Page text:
But Joni has proven both strong and uncompromising throughout her career. At the height of her success, she took a drastic turn from reigning folk-pop goddess to concentrate on jazz and blues. The first of her boldly noncommercial explorations into experimental music was 1975's The Hissing of Summer Lawns, which Rolling Stone was reported to have dubbed the "Worst Album of the Year." In truth, it was noted by the magazine only as the year's worst album title, but the publicity didn't help the already contentious relationship between Joni and Rolling Stone, initiated when an earlier issue featured a "tree" illustrating all of her alleged romantic partners, something Joni admits "hurt my feelings terribly at the time."
Still, Joni has survived intolerance for her musical and personal experimentation over the years and doesn't care much anymore what critics say. Perhaps a lot of this is due to the fact she's always considered herself a "painter first and a musician second," evidenced by continuous gallery and festival exhibitions of her work, as well as the fact she has created the art for many of her own album covers.
Obviously, Joni paints exactly as she creates music, saying both mediums "involve putting down layers until something fully formed emerges." Her passion here, too, is obvious: "You do your preliminary sketch, you build your skeleton," she carefully explains, "then you start overdubbing an additional area. You put your first mark on your canvass. It's the same way you lay your first bed whatever it might be, a drum part or bass part. It's exactly the same process."
Joni easily and unapologetically confesses she's always thought of herself as a fine artist "derailed by circumstance" in her amazingly successful life, even during the peak of worldwide musical fame. "I'm really a painter at heart and I can say this now. Music was a hobby for me at art school, but art was serious. Art was always what I was going to do."
Joni's paintings, which seem influenced in equal parts by Matisse and Gauguin - with a hint of the folksiness and humor of Grandma Moses thrown in - have been exhibited in galleries in the States, Tokyo, London, and Canada. In the last couple of years, she has switched media, creating fascinating collage constructions from photographs, including many of her own. A series of enormous photographic panels she calls her "Green Flag Song" debuted in a West Hollywood gallery last year and traveled this summer to the Galway Arts Festival immediately following its mounting at Luminato 2008 as part of the recent Toronto Festival of Arts and Creativity. The annual event also presented the return of Alberta Ballet's celebrated The Fiddle and the Drum, the much-heralded anti-war dance performance piece created around Joni's music that premiered last February in Calgary and Edmonton.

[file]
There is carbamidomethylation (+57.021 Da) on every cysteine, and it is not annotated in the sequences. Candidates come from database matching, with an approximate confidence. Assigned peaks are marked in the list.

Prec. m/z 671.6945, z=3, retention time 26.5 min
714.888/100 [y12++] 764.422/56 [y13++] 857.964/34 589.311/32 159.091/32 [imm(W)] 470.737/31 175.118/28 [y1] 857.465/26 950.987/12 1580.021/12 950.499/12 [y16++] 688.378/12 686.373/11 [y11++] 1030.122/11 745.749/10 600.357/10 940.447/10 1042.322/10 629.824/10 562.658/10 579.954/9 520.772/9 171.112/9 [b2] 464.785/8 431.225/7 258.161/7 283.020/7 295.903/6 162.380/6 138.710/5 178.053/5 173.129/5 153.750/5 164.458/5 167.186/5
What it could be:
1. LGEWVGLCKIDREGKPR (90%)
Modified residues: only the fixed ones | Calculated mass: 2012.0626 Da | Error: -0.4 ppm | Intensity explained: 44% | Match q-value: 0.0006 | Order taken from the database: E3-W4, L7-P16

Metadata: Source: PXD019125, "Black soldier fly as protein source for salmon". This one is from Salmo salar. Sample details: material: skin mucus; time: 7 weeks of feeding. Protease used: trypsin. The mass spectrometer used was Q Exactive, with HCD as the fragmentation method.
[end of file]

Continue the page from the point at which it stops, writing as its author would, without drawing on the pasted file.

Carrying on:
A longtime environmental and political activist, with both The Fiddle and the Drum and "Green Flag Song," Joni has completed a stunning lasting statement about the consequences of war and the prevailing human condition as she sees it, creating a poetic visual dialogue on humanity's struggle with itself. "Green Flag" utilizes photographic images familiar in our saturated media, which she twists to mock the reactions they're meant to induce, presenting them instead as evidence of what she sees as the "nightmarish realities of the world we live in." This signature body of work protests the skewed power of political entitlement as it cries out about our current national and global mess born from aggression and fear.
As usual, Joni has offered contemporary society a gentle yet fervent wake-up call with her art. Her activism has never wavered over the course of the past four decades, but it has shouted its loudest in recent years. She considers Shine, her 2007 album clearly reflecting her social and theological consciousness, as well as presenting a heartfelt plea for the health of the planet, to be "as serious a work as I've ever done." This sentiment was surely strengthened earlier this year when the song "One Week Last Summer" from Shine afforded Joni her fourth Grammy, this time for Best Pop Instrumental Performance of the Year.
Not bad for someone who announced not too many years ago that she was retiring from the music business, eh? Joni explains her indecisiveness with a laugh: "There's a certain kind of restlessness that many artists are cursed or blessed with, depending on how you look at it. Craving change, craving growth, seeing always room for improvement in your work."
Martha Graham expressed it best in a letter written many years ago to Agnes deMille: "There is a vitality, a life force, a quickening that is translated through you into action... Keep the channel open. No artist is pleased. There is no satisfaction whatever at any time. There is only a queer, divine dissatisfaction, a blessed unrest that keeps us marching and makes us more alive than the others."
That declaration reinforces everything that makes Joni Mitchell a great artist, something that will be reflected for posterity in her music, in her paintings, in her photographic constructions. It's an ongoing process of invention for her and, luckily for the world around her, her restlessness - be it a curse or a blessing - continues to enrich us all.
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Added to Library on July 25, 2022. (496)